SPECIAL NEEDS PLANNING
Special Needs Estate Planning focuses on providing for the special needs of our loved ones with disabilities when we are no longer there to advocate on their behalf or assist in their day-to-day care. There are many reasons why parents of special needs children should be very careful with their estate planning. There are the issues of guardianship and the unending challenge of evaluating the resources (both government and private) that may be available to maximize the quality of life for the child. Fortunately, there is an effective planning tool available that will provide for your loved one with disabilities now and after your death.
Special Needs Trusts are created specifically for the benefit of those with physical and/or mental disabilities, including those with mental disabilities who lack the capacity to manage their own finances. The specific needs, lifestyle, and future of the beneficiary are important factors to keep in mind when creating a Special Needs Trust.
There are two types of Special Needs Trusts:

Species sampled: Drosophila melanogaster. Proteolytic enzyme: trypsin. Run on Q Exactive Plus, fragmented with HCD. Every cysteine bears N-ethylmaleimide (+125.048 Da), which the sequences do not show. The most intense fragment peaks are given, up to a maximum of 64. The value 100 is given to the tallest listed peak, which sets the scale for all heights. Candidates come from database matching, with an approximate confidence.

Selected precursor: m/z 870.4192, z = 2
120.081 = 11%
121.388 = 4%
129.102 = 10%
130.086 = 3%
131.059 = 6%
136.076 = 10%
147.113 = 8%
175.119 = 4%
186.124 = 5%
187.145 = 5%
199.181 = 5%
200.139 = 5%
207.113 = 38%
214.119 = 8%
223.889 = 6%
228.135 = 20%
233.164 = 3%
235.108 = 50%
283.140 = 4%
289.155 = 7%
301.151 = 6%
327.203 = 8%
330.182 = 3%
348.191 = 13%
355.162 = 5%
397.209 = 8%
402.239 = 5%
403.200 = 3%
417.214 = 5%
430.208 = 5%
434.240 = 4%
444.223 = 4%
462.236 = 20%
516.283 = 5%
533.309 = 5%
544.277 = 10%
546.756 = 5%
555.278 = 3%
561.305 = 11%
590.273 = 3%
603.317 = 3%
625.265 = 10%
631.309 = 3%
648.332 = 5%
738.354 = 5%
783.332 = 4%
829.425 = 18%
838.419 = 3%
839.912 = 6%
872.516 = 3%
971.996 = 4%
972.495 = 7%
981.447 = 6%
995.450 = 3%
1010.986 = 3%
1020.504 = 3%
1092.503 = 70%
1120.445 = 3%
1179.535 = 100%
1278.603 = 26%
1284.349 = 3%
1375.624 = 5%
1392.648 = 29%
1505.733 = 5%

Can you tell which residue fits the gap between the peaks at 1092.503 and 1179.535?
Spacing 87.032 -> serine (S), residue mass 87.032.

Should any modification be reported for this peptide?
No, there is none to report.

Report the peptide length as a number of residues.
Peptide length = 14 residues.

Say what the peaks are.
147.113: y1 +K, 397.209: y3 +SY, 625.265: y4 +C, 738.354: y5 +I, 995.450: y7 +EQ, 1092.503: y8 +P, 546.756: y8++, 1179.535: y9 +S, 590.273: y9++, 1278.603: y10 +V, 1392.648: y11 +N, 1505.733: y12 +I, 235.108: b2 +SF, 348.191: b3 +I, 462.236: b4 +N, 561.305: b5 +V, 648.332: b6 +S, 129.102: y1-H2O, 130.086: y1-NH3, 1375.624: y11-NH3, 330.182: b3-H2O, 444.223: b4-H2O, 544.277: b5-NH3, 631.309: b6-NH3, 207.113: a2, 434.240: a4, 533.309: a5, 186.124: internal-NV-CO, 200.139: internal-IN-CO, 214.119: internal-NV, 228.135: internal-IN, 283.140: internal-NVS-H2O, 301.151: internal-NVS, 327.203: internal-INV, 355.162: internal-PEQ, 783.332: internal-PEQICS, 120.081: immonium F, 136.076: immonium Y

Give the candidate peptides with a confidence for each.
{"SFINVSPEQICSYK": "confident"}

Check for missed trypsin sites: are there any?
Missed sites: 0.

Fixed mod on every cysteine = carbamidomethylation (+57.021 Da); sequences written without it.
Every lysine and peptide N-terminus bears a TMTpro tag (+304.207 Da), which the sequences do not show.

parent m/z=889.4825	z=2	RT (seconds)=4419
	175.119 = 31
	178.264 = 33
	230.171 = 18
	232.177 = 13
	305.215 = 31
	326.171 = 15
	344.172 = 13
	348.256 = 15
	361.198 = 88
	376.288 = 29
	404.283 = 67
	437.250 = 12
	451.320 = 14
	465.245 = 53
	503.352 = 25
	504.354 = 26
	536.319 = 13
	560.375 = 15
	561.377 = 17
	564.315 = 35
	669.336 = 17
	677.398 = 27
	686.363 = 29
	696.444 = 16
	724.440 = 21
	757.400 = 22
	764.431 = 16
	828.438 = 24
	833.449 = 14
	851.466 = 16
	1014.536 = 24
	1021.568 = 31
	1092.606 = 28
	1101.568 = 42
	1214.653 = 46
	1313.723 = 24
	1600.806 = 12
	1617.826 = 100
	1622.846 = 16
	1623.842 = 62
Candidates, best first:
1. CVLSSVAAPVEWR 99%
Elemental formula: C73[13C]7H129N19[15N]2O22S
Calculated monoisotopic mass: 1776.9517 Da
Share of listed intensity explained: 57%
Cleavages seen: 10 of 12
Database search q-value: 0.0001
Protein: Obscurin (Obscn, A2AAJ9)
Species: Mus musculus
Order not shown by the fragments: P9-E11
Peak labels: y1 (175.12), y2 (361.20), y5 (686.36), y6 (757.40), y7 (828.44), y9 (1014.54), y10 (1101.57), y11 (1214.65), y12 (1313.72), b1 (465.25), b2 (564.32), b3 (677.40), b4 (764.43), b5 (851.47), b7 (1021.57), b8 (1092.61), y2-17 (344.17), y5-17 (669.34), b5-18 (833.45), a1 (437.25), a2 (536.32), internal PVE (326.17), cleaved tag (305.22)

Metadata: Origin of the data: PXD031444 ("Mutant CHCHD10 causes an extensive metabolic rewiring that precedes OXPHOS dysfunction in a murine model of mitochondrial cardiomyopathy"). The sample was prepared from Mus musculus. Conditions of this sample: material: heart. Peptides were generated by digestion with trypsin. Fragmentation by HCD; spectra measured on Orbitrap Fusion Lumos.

First-Party (Self-Settled) Special Needs Trust: Generally created by a parent, grandparent, legal guardian, or the Court using the child’s assets to fund the Special Needs Trust (e.g., when the child receives an inheritance or a settlement from a personal injury lawsuit and will require lifelong care), but they can also be created by the child himself or herself if he or she is age 18 or older and has sufficient mental capacity. If assets remain in the Trust after the child’s death, a “payback” to the state is required, reimbursing the state for the Medicaid (TennCare) benefits received by the beneficiary during his or her lifetime.
Third-Party Special Needs Trust: This type of trust is often created using the assets of the parent(s) or other family member or donor, but never including assets of the person with special needs. It can be created as part of the overall estate plan of the parents or created as a stand-alone trust. When the beneficiary with special needs dies, any funds remaining in the trust can pass to other beneficiaries (family members), or to a charity, without having to be used to reimburse the government.
Other tools that may be appropriate in some situations are ABLE (Achieving a Better Life Experience Act of 2014) Accounts or Pooled Trusts. Planning ahead for the care of dependents struggling with disabilities requires time, research, and patience. You will want to keep up-to-date on the latest medical, educational, financial, and legal changes. The Estate Planning Center is here to provide assistance to you and your family in addressing your unique concerns, including providing you with information about local and state resources designed specifically for children and adults with special needs.